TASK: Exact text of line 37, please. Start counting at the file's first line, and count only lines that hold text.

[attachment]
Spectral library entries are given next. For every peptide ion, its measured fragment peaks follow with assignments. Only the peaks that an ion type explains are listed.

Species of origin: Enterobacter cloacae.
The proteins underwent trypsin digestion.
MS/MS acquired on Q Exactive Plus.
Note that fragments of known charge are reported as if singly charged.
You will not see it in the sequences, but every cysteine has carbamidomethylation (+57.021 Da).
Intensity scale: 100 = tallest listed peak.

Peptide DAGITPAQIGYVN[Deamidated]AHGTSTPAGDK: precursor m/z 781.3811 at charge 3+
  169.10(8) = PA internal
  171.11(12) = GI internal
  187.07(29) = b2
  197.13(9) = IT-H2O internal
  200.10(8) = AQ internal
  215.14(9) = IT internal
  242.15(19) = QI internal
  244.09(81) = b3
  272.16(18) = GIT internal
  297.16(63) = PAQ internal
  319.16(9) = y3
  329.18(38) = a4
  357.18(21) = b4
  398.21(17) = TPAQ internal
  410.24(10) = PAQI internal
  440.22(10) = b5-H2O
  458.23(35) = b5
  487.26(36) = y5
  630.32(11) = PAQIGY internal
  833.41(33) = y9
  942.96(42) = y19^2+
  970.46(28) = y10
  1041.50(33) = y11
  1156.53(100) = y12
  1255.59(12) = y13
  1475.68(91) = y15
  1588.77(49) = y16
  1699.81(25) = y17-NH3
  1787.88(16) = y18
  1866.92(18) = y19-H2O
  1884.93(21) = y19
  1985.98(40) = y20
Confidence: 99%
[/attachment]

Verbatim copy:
  1787.88(16) = y18